The tropical sea life of the Dominican Republic is protected by a large Sanctuary for Marine Mammals that covers most of the country’s shores. This means that you can see whales, dolphins, manatees, turtles, coral reefs and numerous fish in a responsible and controlled way. In some areas, visitor numbers are limited – but this just means that there are less crowds and more protection for the sea creatures, many of which are endangered.
Whales and dolphins
The World Wildlife Fund considers the Bay of Samana as one of the best places in the world for whale watching. This is because in mating season, between January and March, up to 3,000 humpback whales come to the bay. They’re commonly active on the surface, so you get a really good look at them, particularly when they roll and slap their fin or tail on the water.
There are around 40 registered boats that’ll take you out in the water to see the whales up close for between two to four hours. Many longer tours also combine the chance to swim around Cayo Levantado Island or splash in El Limon waterfall, which crashes 170 feet from a mountain river above.
You don’t even need to get in the water to see these giant mammals though, as if you head to Cabo Frances Viejo or Cabo Samana in February you’ll be able to spot whales from the shore! Pilot whales and spotted dolphins can also be seen in Samana Bay.
Or take a trip out to Silver Bank, off the shores of Playa Dorada for the chance to spot bottlenose dolphins, as well as their acrobatic spinner dolphin cousins. Endangered West Indian manatees also swim in these shores, so you might be lucky and spot some of these ‘sea cows’ too.
Four main species of marine turtles call the Dominican Republic home – leatherback, loggerhead, hawksbill and green turtles. All except the loggerhead turtles come to shore to lay their eggs on the beaches here in summer. Generally, leatherback turtles prefer the north of the island and green turtles the south, but both species lay eggs at Jaragua National Park and Saona Island, off the coast of La Romana.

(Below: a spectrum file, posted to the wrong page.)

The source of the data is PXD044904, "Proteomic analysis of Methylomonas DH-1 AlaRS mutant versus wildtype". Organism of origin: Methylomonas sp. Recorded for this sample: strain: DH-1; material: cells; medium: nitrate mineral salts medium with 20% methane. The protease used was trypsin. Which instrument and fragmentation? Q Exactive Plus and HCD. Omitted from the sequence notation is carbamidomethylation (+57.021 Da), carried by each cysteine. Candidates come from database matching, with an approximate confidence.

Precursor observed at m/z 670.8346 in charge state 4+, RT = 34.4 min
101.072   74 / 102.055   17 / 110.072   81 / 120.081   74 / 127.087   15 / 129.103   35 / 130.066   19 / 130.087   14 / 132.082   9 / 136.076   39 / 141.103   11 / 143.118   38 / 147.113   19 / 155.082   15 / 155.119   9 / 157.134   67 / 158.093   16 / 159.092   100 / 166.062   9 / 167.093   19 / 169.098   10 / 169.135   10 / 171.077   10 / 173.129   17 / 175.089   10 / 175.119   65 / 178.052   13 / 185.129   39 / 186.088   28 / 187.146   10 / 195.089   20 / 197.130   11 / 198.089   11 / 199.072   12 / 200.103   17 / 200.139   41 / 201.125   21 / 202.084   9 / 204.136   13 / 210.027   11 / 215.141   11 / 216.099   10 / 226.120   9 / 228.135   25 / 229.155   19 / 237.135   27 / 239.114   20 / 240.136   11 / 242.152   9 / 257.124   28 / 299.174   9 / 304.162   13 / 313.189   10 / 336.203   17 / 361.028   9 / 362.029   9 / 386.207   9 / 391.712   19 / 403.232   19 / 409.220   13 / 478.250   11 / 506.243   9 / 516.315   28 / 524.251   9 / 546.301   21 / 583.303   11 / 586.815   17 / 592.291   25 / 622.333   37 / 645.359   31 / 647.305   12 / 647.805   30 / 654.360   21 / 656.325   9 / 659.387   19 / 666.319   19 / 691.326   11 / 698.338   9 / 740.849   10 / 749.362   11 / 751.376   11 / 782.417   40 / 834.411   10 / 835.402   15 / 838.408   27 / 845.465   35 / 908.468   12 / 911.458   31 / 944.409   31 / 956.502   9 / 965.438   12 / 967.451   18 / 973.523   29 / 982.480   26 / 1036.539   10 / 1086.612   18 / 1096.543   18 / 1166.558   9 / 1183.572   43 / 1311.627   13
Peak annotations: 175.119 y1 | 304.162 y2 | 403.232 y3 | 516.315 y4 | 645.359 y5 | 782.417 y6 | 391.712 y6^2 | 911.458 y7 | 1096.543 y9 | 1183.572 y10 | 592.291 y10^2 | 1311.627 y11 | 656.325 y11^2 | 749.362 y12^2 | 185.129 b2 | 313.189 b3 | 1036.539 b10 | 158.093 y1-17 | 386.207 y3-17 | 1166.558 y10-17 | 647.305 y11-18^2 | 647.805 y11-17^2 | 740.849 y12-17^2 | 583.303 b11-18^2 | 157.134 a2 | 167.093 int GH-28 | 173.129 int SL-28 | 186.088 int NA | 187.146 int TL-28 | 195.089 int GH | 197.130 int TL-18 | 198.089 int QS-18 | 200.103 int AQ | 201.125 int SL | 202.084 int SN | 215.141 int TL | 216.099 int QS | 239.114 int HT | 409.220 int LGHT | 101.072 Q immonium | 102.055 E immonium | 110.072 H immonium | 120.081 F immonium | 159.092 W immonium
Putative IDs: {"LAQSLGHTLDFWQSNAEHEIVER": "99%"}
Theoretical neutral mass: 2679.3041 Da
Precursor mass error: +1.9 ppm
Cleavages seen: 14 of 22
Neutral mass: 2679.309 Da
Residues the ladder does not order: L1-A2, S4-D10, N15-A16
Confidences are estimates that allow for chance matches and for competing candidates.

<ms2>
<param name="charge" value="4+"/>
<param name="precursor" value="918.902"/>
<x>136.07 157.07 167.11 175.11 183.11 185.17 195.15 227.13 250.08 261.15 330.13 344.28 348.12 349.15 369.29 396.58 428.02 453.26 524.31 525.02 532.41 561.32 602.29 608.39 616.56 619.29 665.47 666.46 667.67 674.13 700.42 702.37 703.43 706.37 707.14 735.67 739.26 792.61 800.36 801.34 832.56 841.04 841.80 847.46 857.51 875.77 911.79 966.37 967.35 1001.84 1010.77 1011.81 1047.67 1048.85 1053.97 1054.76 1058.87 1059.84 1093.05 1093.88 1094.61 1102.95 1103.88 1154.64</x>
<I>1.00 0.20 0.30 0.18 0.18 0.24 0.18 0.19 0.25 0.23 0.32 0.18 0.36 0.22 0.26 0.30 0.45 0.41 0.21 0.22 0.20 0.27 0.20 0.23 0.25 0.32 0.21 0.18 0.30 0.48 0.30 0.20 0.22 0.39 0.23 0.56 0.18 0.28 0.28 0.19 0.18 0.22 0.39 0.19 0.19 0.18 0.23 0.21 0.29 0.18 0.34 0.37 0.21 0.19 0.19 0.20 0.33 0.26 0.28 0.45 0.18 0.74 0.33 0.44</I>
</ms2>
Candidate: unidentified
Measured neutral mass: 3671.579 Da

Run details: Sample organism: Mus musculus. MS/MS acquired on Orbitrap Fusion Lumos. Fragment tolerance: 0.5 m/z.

While turtle nesting grounds are protected and the females lay their eggs at night, there are more turtles in the water during nesting season. This means you’re more likely to see them when heading out on a boat tour.
Coral and fish
You might not realise, but coral reefs are in fact a group of marine animal related to jellyfish and anemones. There are four sites along the Dominican Republic’s southern shores where you can swim around these fascinating eco-systems. Creatures that live around the reef and help it to thrive include parrotfish, sea urchins and sponges.
Taking a diving trip to see the reefs, you’ll also encounter some of the country’s fish population – such as large barracudas, manta rays, moray eels and Atlantic sailfish. You might also glimpse the fascinating porcupine fish – which puffs up its spikes when threatened – the long trumpet fish or the fancy lionfish.
Wherever you base yourself in the Dominican Republic, you’ll be close to spectacular sites for spotting magnificent sea life. Where will you choose to stay, and what creatures would you like to see? Let us know in the comments below.